- Functional Description of All the Normal Vital Organs
- It Is Possible to Live Without a Vital Organ
- Distinction Between Assisting or Substituting Vital Organs
- ERD PART FIVE Introduction Summary
- Unconscious State. Different States of Unconsciousness
- Benefit vs. Burden: Bioethical Analysis
There are five vital organs in the human body that a person cannot live without. Several other organs work together with these vital organs to ensure the body’s normal functioning. Very important organs, but not vital, include the gallbladder, spleen, appendix, kidneys, lungs, stomach. Both lungs are identical, so removing one of them will not lead to dramatic consequences. After an operation to remove one of the listed organs, it becomes necessary to adhere, for example, to a specific diet if the gallbladder is removed. Still, the vital activity of a person will not significantly suffer.
Functional Description of All the Normal Vital Organs
The brain is the center of the human nervous system and performs many functions. The cerebral cortex functionally consists of three zones (Weishaupt, 2017):
- The sensory zone transmits them to the associative area.
- The motor zone controls motor acts that are adequate to the information received.
- The associative zone connects the incoming sensory information with the information stored in memory.
The primary function of the heart is to provide blood circulation by sending kinetic energy to the blood. The heart works with the lungs to add oxygen to the blood and pump oxygenated blood through the blood vessels and around the body (Villines, 2020). The lungs perform a vital function – supply of oxygen to the body. The primary function of the kidneys (Vikram, 2020) is cleansing the body of toxins. The kidneys are involved in phosphorus-calcium metabolism and the formation of bone tissue.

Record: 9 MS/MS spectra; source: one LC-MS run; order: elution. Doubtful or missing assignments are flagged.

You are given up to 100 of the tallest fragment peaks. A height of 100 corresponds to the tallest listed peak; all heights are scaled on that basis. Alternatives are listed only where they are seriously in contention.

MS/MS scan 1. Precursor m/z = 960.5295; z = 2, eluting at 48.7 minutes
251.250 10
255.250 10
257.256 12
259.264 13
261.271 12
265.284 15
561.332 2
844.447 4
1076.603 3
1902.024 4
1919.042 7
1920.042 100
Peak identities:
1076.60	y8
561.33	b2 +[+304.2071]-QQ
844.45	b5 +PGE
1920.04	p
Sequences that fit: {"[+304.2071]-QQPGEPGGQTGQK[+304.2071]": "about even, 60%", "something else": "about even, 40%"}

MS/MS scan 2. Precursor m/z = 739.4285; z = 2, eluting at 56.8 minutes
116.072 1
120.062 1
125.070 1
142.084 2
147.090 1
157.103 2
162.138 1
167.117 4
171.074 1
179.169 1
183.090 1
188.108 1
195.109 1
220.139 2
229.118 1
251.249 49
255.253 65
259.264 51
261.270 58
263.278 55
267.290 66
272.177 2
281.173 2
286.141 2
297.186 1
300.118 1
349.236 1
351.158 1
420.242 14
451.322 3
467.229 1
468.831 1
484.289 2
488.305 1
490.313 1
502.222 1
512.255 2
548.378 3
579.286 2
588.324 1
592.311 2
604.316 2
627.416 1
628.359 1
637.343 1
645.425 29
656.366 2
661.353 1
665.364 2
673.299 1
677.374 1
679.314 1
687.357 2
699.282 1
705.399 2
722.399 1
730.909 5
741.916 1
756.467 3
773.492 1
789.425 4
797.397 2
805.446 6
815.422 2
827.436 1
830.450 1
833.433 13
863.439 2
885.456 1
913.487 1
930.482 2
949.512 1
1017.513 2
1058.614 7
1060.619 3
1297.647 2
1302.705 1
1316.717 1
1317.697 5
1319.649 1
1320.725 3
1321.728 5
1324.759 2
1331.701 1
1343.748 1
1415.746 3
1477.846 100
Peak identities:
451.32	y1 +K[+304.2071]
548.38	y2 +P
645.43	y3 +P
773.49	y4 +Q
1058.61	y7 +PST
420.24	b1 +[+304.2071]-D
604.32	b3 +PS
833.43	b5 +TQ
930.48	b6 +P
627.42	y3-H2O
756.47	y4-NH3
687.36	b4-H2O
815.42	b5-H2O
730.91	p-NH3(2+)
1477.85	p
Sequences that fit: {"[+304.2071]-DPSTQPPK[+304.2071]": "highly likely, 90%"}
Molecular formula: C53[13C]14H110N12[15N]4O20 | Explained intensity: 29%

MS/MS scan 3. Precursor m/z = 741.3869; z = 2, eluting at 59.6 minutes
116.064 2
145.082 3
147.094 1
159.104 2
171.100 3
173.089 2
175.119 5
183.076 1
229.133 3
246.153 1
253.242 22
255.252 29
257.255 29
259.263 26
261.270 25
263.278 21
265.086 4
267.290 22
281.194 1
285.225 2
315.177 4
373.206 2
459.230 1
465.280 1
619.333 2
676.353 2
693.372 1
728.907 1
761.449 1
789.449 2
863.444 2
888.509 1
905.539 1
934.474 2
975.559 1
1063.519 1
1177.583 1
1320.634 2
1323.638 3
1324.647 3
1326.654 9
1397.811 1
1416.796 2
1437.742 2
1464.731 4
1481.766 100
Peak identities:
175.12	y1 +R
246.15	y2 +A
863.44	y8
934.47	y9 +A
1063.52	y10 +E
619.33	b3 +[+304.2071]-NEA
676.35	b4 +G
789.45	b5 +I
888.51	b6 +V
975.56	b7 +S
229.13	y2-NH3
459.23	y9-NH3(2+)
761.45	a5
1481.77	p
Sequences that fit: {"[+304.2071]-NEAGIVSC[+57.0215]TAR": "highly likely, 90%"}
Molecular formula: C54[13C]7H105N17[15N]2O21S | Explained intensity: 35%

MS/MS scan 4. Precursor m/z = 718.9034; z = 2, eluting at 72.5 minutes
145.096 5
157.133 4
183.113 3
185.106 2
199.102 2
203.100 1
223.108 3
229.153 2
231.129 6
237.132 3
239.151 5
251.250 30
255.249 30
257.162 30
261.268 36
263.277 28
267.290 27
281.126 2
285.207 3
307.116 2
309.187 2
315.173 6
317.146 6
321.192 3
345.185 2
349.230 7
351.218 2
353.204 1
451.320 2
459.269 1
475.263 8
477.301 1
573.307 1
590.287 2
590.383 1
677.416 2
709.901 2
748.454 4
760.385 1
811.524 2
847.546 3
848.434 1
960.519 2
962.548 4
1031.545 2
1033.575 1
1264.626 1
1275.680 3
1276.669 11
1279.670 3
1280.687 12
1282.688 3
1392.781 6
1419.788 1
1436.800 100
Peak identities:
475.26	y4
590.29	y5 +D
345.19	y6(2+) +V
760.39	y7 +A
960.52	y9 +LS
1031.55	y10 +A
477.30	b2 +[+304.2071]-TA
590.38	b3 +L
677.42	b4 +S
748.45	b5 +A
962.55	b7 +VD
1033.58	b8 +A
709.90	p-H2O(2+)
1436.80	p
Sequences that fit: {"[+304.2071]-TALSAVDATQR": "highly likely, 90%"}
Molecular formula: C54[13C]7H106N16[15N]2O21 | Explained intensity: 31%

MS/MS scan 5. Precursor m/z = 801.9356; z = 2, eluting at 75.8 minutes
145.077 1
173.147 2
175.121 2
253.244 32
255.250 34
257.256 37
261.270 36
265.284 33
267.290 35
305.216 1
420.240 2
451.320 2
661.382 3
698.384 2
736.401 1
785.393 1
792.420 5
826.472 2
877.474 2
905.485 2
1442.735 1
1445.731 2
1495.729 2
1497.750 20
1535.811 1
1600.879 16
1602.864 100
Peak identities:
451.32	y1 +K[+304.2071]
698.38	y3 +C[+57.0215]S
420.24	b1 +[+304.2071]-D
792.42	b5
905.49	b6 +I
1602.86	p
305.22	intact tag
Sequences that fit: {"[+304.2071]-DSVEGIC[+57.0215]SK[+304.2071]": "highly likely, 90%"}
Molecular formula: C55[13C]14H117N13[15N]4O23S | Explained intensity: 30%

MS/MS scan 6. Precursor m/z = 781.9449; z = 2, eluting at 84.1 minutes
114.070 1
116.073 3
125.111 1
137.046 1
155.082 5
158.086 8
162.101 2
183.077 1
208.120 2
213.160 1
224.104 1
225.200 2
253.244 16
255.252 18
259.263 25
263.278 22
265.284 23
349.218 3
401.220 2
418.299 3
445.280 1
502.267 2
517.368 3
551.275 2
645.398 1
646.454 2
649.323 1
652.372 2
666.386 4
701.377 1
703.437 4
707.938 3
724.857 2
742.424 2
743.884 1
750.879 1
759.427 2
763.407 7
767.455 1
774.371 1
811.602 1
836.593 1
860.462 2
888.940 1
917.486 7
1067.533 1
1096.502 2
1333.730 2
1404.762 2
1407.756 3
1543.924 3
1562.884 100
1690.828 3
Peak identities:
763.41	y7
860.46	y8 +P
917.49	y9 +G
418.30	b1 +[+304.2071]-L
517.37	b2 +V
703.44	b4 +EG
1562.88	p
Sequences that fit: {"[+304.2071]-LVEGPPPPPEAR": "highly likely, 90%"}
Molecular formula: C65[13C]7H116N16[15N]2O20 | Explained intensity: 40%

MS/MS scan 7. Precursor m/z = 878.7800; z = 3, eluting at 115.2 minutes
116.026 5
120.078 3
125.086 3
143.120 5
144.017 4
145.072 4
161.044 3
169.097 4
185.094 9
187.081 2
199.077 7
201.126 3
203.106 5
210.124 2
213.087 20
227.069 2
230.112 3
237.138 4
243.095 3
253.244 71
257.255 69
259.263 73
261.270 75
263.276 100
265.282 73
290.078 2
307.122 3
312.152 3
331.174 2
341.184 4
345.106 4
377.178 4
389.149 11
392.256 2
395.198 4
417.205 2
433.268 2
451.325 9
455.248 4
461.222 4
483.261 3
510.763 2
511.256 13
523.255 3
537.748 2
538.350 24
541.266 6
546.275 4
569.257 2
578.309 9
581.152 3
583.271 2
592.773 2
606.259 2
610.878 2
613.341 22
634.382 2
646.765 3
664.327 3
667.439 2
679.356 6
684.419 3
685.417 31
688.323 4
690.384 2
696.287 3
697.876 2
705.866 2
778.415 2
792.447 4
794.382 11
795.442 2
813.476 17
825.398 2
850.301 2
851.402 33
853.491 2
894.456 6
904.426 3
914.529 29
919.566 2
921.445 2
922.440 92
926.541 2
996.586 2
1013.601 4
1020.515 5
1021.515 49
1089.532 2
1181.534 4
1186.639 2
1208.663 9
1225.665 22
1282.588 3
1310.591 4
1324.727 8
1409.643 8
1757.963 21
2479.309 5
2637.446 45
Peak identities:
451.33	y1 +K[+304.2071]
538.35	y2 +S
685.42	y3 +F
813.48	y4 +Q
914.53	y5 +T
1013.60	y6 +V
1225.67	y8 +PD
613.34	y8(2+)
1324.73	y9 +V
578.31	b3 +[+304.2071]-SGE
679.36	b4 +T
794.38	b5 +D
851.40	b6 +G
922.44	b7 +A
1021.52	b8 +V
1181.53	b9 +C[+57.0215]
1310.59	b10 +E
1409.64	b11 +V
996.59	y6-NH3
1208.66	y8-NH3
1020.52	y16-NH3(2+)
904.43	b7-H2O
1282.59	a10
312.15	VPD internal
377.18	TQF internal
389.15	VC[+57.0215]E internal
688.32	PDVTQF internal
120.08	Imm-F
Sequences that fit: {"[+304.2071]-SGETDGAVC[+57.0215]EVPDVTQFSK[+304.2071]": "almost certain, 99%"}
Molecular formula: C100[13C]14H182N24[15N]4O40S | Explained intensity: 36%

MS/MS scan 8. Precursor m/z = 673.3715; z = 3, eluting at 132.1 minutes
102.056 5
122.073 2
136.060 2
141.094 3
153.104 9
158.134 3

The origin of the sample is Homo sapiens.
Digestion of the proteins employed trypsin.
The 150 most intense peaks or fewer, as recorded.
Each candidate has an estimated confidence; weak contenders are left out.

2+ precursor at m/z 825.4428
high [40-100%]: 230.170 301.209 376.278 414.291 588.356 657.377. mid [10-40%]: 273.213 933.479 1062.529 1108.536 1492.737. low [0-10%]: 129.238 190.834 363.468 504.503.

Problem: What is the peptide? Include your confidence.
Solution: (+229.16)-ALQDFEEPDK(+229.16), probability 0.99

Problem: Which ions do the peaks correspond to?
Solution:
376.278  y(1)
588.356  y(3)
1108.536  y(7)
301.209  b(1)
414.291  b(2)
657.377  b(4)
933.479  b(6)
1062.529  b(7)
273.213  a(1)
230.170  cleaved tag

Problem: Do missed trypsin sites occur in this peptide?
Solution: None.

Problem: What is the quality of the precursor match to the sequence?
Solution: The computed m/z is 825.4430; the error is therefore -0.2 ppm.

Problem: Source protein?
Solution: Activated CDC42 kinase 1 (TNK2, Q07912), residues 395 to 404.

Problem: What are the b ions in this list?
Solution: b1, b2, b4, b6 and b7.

The liver takes part in all types of metabolism — exchanging proteins, fats, carbohydrates. It is also involved in the metabolism of vitamins and trace elements (Gropper et al., 2019). The liver, the stomach, pancreas, and small and large intestines enter the digestive system. The main functions of the digestive organs are the hydrolysis of food products or the digestive process.
It Is Possible to Live Without a Vital Organ
Vital organs are those that a person needs for survival, and a problem with any of these organs can be life-threatening. However, in paired organs, such as the kidneys and lungs, a person can even live with one of them. The function of the kidneys, for example, can be performed for a long time by a hemodialysis machine. Also, with medical help, a person can live without one lung (Villines, 2020). For instance, if one of the lungs is affected by a malignant tumor, it is necessary to remove the lung and pneumonectomy altogether. Rehabilitation after this operation takes some time, but a person can return to a normal rhythm of life.
Distinction Between Assisting or Substituting Vital Organs
There is a big difference between assisting and replacing vital human organs. In the case of an organ replacement, it is necessary to perform operations, which usually require more complex clinical equipment (Cioffi, n.d.). Substituting of vital organs is also not mandatory, only in situations where emergency measures are necessary. For example, dialysis is used in acute pathological conditions to replace the work of the kidneys in the process of blood purification. Like dialysis, tracheostomy is performed most often for vital indications to eliminate acute asphyxia.